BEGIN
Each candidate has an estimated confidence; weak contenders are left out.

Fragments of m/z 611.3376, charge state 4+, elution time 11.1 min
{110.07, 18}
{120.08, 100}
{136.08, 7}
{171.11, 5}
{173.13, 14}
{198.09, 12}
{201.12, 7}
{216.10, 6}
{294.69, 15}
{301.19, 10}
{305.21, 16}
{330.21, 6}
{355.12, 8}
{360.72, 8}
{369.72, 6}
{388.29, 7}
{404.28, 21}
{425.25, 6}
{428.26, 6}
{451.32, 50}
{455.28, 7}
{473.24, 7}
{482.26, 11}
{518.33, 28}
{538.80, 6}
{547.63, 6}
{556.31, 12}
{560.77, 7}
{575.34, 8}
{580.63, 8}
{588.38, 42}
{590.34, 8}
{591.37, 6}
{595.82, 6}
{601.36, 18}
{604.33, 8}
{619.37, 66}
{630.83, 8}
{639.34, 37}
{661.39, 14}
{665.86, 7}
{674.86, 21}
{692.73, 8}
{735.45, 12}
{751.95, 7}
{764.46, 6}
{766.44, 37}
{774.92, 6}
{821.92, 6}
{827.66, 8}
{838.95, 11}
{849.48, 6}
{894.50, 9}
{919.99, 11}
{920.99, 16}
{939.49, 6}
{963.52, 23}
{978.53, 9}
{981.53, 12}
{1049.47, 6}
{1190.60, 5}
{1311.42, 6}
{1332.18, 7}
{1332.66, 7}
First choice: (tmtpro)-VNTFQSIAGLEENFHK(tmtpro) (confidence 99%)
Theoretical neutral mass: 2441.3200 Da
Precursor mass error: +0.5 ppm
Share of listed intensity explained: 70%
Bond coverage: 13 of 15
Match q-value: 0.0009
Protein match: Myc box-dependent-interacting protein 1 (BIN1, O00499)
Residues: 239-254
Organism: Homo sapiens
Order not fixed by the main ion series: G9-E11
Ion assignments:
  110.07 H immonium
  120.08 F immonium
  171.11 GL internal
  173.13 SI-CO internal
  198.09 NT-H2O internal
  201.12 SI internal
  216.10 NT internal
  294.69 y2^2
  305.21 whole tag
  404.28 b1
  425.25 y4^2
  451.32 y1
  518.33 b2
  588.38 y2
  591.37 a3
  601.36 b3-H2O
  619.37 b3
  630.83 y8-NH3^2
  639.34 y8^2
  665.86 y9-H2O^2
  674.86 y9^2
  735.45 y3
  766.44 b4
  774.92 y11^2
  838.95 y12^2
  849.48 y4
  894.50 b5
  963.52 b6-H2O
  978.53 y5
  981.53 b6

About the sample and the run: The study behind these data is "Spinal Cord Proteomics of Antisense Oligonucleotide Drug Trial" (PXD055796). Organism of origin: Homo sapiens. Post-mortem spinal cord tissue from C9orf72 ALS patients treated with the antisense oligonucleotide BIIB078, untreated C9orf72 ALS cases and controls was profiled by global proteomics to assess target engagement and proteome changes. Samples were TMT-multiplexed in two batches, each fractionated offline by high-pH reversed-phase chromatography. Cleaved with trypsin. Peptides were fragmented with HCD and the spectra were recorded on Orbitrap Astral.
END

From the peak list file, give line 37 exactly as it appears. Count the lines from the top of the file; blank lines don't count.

{601.36, 18}